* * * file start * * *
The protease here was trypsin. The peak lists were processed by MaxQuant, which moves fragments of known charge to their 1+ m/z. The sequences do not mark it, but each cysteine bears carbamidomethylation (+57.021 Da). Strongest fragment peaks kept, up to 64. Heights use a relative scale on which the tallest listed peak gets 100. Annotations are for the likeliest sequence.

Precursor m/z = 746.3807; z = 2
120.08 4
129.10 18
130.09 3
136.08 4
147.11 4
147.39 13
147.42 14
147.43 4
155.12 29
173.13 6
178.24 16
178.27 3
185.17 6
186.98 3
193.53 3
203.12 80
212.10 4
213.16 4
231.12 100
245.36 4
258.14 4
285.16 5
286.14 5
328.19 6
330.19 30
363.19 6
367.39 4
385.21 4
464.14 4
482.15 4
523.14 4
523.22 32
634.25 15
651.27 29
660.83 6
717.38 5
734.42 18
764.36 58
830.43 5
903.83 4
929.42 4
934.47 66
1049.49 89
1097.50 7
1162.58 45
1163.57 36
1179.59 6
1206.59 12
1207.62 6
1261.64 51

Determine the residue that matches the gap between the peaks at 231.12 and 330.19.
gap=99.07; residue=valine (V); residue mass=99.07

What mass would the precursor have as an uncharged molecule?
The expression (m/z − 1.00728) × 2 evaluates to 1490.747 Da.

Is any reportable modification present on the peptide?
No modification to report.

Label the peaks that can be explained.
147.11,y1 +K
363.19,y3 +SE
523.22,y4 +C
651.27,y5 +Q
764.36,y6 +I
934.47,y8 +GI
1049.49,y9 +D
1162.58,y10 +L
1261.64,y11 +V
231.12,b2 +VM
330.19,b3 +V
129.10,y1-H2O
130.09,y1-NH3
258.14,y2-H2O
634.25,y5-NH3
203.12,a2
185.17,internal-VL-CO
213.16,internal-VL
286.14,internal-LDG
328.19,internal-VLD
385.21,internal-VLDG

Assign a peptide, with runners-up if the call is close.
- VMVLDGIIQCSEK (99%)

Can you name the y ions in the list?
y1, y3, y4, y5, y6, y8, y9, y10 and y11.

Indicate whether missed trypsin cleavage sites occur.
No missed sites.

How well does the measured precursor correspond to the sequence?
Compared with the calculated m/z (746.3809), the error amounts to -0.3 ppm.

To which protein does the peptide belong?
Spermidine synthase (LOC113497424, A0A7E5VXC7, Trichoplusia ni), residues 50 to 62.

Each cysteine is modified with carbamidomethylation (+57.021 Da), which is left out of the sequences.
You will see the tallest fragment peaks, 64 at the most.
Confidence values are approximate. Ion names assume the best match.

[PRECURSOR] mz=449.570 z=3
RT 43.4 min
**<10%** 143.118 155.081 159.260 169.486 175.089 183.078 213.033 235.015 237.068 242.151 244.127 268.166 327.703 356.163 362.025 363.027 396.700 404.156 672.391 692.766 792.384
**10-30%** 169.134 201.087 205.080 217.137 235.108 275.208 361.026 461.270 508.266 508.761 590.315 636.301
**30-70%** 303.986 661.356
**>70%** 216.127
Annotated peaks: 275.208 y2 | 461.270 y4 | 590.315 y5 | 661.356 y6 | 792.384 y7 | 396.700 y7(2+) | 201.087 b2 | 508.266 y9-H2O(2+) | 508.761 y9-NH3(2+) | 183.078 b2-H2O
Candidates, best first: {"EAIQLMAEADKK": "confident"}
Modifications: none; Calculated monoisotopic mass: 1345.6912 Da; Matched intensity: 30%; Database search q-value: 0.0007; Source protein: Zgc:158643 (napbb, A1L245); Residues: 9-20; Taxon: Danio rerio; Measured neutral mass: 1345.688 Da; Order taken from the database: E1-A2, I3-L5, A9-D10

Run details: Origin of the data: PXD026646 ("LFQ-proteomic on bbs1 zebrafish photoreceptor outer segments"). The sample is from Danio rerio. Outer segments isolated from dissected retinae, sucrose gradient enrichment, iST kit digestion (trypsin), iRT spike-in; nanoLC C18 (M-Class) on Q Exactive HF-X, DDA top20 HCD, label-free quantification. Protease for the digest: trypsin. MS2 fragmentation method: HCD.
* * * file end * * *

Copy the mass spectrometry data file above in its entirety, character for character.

The protease here was trypsin. The peak lists were processed by MaxQuant, which moves fragments of known charge to their 1+ m/z. The sequences do not mark it, but each cysteine bears carbamidomethylation (+57.021 Da). Strongest fragment peaks kept, up to 64. Heights use a relative scale on which the tallest listed peak gets 100. Annotations are for the likeliest sequence.

Precursor m/z = 746.3807; z = 2
120.08 4
129.10 18
130.09 3
136.08 4
147.11 4
147.39 13
147.42 14
147.43 4
155.12 29
173.13 6
178.24 16
178.27 3
185.17 6
186.98 3
193.53 3
203.12 80
212.10 4
213.16 4
231.12 100
245.36 4
258.14 4
285.16 5
286.14 5
328.19 6
330.19 30
363.19 6
367.39 4
385.21 4
464.14 4
482.15 4
523.14 4
523.22 32
634.25 15
651.27 29
660.83 6
717.38 5
734.42 18
764.36 58
830.43 5
903.83 4
929.42 4
934.47 66
1049.49 89
1097.50 7
1162.58 45
1163.57 36
1179.59 6
1206.59 12
1207.62 6
1261.64 51

Determine the residue that matches the gap between the peaks at 231.12 and 330.19.
gap=99.07; residue=valine (V); residue mass=99.07

What mass would the precursor have as an uncharged molecule?
The expression (m/z − 1.00728) × 2 evaluates to 1490.747 Da.

Is any reportable modification present on the peptide?
No modification to report.

Label the peaks that can be explained.
147.11,y1 +K
363.19,y3 +SE
523.22,y4 +C
651.27,y5 +Q
764.36,y6 +I
934.47,y8 +GI
1049.49,y9 +D
1162.58,y10 +L
1261.64,y11 +V
231.12,b2 +VM
330.19,b3 +V
129.10,y1-H2O
130.09,y1-NH3
258.14,y2-H2O
634.25,y5-NH3
203.12,a2
185.17,internal-VL-CO
213.16,internal-VL
286.14,internal-LDG
328.19,internal-VLD
385.21,internal-VLDG

Assign a peptide, with runners-up if the call is close.
- VMVLDGIIQCSEK (99%)

Can you name the y ions in the list?
y1, y3, y4, y5, y6, y8, y9, y10 and y11.

Indicate whether missed trypsin cleavage sites occur.
No missed sites.

How well does the measured precursor correspond to the sequence?
Compared with the calculated m/z (746.3809), the error amounts to -0.3 ppm.

To which protein does the peptide belong?
Spermidine synthase (LOC113497424, A0A7E5VXC7, Trichoplusia ni), residues 50 to 62.

Each cysteine is modified with carbamidomethylation (+57.021 Da), which is left out of the sequences.
You will see the tallest fragment peaks, 64 at the most.
Confidence values are approximate. Ion names assume the best match.

[PRECURSOR] mz=449.570 z=3
RT 43.4 min
**<10%** 143.118 155.081 159.260 169.486 175.089 183.078 213.033 235.015 237.068 242.151 244.127 268.166 327.703 356.163 362.025 363.027 396.700 404.156 672.391 692.766 792.384
**10-30%** 169.134 201.087 205.080 217.137 235.108 275.208 361.026 461.270 508.266 508.761 590.315 636.301
**30-70%** 303.986 661.356
**>70%** 216.127
Annotated peaks: 275.208 y2 | 461.270 y4 | 590.315 y5 | 661.356 y6 | 792.384 y7 | 396.700 y7(2+) | 201.087 b2 | 508.266 y9-H2O(2+) | 508.761 y9-NH3(2+) | 183.078 b2-H2O
Candidates, best first: {"EAIQLMAEADKK": "confident"}
Modifications: none; Calculated monoisotopic mass: 1345.6912 Da; Matched intensity: 30%; Database search q-value: 0.0007; Source protein: Zgc:158643 (napbb, A1L245); Residues: 9-20; Taxon: Danio rerio; Measured neutral mass: 1345.688 Da; Order taken from the database: E1-A2, I3-L5, A9-D10

Run details: Origin of the data: PXD026646 ("LFQ-proteomic on bbs1 zebrafish photoreceptor outer segments"). The sample is from Danio rerio. Outer segments isolated from dissected retinae, sucrose gradient enrichment, iST kit digestion (trypsin), iRT spike-in; nanoLC C18 (M-Class) on Q Exactive HF-X, DDA top20 HCD, label-free quantification. Protease for the digest: trypsin. MS2 fragmentation method: HCD.